I Promise…

by Marcy Heim on March 17, 2017

I Promise Header

Did you notice how these two words made you feel?

For our families, friends, donors, colleagues and boards, “I promise” is a powerful tool for building trust in a relationship.

  • “Son, I promise I’ll get off early Friday, and we will get an ice cream, just us two.”
  • “Honey, I promise after this big project is done, we’ll go out to a nice dinner.”
  • “I promise to share how (board member) Alice’s visit with John and Martha went at our next meeting.  We are grateful to Alice for arranging this.”
  • “I promise to call when I get back out to this area so we can connect again.”
  • “I promise to let you know how your project is going before the end of next month.”

There is POWER in “I promise.”

In his work on building trust, Stephen M. R. Covey talks about the amazing relationship capital a promise can generate. It can build and fill positive emotional bank accounts between people.

The impact begins the second the words, “I promise” are uttered.  The anticipation of the promise coming true is part of the joy!

People remember a promise. Don’t you?

When I am beginning with a new prospective major giver…on that very first visit…I generally always have a promise or two to make in mind.  Is there a new easy and uplifting piece I can send? Is an event coming up they can easily be included in?   Is there some connection I can make for them?  A way to serve them?  These become, “John and Gladys, our spring garden tour is a delightful event. I promise to call you with the details just as soon as I know them, but certainly before April 1st.” Or, “I promise to get an invite out to you by next Friday so you can consider joining us.” Or “I promise to pass along your kind words to the Dean,” (and have the Dean acknowledge this).

I promise oneMaking a promise is such a simple, yet great tool. I create some actions that I can have at-the-ready for just this purpose. Other times I listen carefully for some unique way to connect, especially for those first visits that demonstrate a strong sharing of values, interests, and capacity with my organization.   If I want to make the second appointment easy to secure, “I promise to call you in May to continue this conversation just after Mother’s Day.”  Think about it. “Oh hello, John. This is Marcy. Remember I promised to call you this month so we could continue our conversation after Mother’s Day? Is next Thursday good?”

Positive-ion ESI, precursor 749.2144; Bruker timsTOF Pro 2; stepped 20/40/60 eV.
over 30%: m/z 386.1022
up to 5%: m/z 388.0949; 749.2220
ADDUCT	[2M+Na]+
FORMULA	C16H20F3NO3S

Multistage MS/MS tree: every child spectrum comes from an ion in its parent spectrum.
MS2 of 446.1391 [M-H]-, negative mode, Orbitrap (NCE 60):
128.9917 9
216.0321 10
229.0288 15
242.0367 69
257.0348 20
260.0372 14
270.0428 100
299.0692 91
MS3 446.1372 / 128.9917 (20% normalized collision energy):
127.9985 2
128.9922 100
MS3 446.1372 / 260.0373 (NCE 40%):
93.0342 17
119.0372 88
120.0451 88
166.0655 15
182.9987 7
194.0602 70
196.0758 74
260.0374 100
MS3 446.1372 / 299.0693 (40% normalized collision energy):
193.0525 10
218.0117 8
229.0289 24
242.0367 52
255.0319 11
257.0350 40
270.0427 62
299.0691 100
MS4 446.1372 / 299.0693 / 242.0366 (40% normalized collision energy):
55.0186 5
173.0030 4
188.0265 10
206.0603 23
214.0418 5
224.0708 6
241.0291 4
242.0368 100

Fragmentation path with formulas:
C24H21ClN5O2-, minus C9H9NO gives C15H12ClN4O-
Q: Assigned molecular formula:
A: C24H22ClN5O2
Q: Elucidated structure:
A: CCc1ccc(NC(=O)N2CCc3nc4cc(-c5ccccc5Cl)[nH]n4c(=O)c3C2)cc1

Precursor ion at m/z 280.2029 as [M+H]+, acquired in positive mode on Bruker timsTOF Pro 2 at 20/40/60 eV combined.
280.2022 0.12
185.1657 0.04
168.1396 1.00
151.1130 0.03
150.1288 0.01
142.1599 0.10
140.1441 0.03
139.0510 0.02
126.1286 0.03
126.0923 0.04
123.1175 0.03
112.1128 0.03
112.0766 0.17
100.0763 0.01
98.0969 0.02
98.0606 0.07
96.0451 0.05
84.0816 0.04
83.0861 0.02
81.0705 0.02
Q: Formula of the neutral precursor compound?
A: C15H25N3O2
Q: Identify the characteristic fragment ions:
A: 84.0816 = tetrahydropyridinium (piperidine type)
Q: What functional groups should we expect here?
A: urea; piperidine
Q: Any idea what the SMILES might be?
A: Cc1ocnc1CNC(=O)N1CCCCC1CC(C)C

Honestly, when connecting is about me keeping my promise, it seems to flow so easily.

Here are a few tips to deepening a relationship with, “I promise.”

  1. Keep it simple. Pick a few things you (or your assistant) can easily do.
  2. Personalize as much as possible.  Your handwritten sticky note on the latest newsletter with, “I promised to send our latest news! I’ll give a call to see what you liked best.”
  3. Chocolate chip cookies are always a hit.  Even if they don’t eat them, they can share them.
  4. Remind them you are fulfilling your promise.
  5. Always come from a place of sincerity and authenticity – deepening their trust and connection with you and thus your organization.
  6. Make sure YOU control the delivery of the promise.  So, “I promise to have Betty get in touch.” Nope. You don’t control Betty.
  7. Be VERY specific in the timing of fulfillment.  “I promise to call early next week” is NOT good. “Early next week” may be Monday at 8 am for your donor and by Wednesday noon to you. Be specific.

There is, of course, one MAJOR contingency with making promises.

Broken promises break trust and hurt!

And, “I’m sorry, while heartfelt, can’t make up for the disappointment.

You MUST Keep Your Promises!

I had a donor say, “Oh Marcy, I was holding off going out because I remembered you promised to call today.”  YIKES – glad I got THAT done!

I promise twoIn both our personal and professional relationships – make promises to deepen the trust and confidence you inspire with the other person.  Make promises carefully and sparingly so that you can always honor them.  When something does cause you to break a promise, apologize and acknowledge you are sorry to have let them down.  For longer and stronger relationships, this will happen.

We are not perfect.  If the positive emotional bank accounts are high, it will be alright. If it is a new relationship or if this happens often, the depletion of the emotional bank account can be severe.  Don’t underestimate the power of the hurt, especially to a child, and be very guarded from making promises you consistently can’t keep.  It is far better to set true, but disappointing expectations than not deliver.  “With our program director out of the office, it will be at least two weeks before I can get back to you with that answer. I know you wanted the information sooner.”

If you use this tool sincerely and effectively, I promise you will see wonderful results in your relationships and the speed at which you can build trust.

Yes, I promise!

Invest in Joy!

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